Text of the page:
What is it about storms in the evening? They are so much more frightening than storms in the middle of the day. Our creaturely vulnerability takes over at sundown, I guess. With daylight gone, we put down our strength and obey our fatigue. We reward ourselves with food and drink, wrap company and shelter around us. We just want rest, comfort, security.
Jesus certainly has that impulse in Mark’s Gospel. Since his baptism in the Jordan and his temptations in the wilderness, Jesus has traveled, taught, and healed all over: in Galilee, in Capernaum, in the grain fields, in the synagogue, by the sea where crowds press in upon him, up on the mountain, back in Capernaum again, back again at the seaside teaching parable after parable to the crowds. No wonder that when evening comes he escapes by boat. No wonder he falls asleep!
But they’re heading for Gentile territory. It’s night after a long day, and the disciples are on duty without their master. The water becomes choppy. Wind howls, raising ever-taller waves that begin to swamp the boat. The disciples shout, “Teacher, do you not care that we are perishing?” Though they are able fishermen, their trust is instantly gone, as if Jesus has abandoned ship. They don’t ask for his help; they leap to blame him for infidelity: “Don’t you even care about us?”
A little fear, and they’re angry. A little fear, and they act as if Jesus has betrayed them. A little fear, a little darkness, and they act as if the storm threatens them alone, not their sleeping rabbi. In a storm of fear and darkness, their love—our love—disappears.
But when Jesus commands our storm to stop, could it be that we are more terrified? Perhaps we wanted rest, comfort, security—not the Almighty beside us in the darkness, on the deep.
From fear’s treachery, good Lord, deliver us. Teach us to trust that love is behind your power. Amen.
As children of God, we will face opposition; but God will ultimately give us victory. The psalmist cries out to God asking for deliverance from oppression at the hands of his enemies and concludes the psalm with the assurance that God will do so. Tradition credits this psalm to David, who as a boy had risked his life against Goliath based on that same assurance. Goliath mocked the Israelites and their God, but God gave the victory. Paul recounts his sufferings for the gospel, yet he is not overcome or in despair, for he trusts in God. Jesus calms a storm and is disappointed that the disciples show so little faith. Why do they not believe in God’s deliverance? And what about us? Do we still believe in God’s deliverance?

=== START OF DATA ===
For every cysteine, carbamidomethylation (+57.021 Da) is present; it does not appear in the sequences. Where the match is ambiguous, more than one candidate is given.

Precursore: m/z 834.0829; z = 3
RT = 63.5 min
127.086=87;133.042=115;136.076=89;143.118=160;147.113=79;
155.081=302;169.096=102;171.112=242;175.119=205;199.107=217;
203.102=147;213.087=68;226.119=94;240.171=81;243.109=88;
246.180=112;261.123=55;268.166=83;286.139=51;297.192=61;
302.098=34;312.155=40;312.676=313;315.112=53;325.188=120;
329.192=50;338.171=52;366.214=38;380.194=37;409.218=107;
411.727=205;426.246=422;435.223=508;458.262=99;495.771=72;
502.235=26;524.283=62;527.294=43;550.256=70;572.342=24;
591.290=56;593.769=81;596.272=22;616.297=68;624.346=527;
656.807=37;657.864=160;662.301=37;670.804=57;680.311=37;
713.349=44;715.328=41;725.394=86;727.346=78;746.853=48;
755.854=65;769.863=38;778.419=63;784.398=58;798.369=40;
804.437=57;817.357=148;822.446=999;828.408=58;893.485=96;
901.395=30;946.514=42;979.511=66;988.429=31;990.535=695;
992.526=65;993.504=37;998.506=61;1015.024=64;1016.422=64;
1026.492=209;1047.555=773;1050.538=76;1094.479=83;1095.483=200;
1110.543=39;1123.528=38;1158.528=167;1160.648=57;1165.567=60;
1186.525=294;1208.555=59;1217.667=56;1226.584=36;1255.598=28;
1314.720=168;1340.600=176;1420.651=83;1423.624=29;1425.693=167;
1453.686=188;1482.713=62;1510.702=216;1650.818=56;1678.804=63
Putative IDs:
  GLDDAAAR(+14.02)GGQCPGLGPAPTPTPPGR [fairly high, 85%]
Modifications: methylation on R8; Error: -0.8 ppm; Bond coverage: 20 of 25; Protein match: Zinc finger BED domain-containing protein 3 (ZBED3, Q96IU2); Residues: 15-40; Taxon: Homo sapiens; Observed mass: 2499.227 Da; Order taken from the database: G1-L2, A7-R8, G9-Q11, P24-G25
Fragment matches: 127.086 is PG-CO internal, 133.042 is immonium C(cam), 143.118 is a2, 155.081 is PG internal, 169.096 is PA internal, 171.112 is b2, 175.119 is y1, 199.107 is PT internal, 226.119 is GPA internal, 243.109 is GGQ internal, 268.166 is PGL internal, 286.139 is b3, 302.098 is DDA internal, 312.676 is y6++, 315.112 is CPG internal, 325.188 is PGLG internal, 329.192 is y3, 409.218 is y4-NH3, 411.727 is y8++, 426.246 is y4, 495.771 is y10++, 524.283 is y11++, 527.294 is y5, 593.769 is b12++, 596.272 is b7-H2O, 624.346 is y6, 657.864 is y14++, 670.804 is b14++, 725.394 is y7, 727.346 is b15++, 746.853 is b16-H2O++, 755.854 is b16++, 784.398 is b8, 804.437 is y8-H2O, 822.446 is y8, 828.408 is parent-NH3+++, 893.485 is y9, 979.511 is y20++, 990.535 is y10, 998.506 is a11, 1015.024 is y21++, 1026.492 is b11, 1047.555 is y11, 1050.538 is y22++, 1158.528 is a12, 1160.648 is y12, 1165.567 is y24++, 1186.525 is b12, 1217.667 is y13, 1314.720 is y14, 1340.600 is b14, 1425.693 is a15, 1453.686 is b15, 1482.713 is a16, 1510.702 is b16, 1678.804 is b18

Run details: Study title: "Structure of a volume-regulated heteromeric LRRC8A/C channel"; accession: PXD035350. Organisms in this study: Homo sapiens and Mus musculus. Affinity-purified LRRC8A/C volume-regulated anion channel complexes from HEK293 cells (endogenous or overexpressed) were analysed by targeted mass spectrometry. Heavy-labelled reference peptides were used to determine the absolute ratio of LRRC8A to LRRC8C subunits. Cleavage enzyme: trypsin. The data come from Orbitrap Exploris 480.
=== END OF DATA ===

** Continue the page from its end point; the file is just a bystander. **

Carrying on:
Read 1 Samuel 17:1a, 4-11, 19-23, 32-49. What “armor” do you use to protect yourself? When have you found the courage to put aside your armor because it was holding you back?
Read Psalm 9:9-20. When have you been provoked to cry out, “Rise up, O Lord?” On whose behalf did you cry?
Read 2 Corinthians 6:1-13. How have you commended yourself as a servant of God?
Read Mark 4:35-41. How do you find the quiet center when the storms of life rage around you?
Respond by posting a prayer.
I join many of those who will pray for you as you seek to discern what you are called to be at this moment. May God grant you the courage to fulfill that calling. May we all open our eyes and see the misery, open our ears and hear the cries of God’s people, and, like God through the Lord Jesus Christ, be incarnate amongst them.”
View a growing list of resources for the spiritual work of overcoming racism.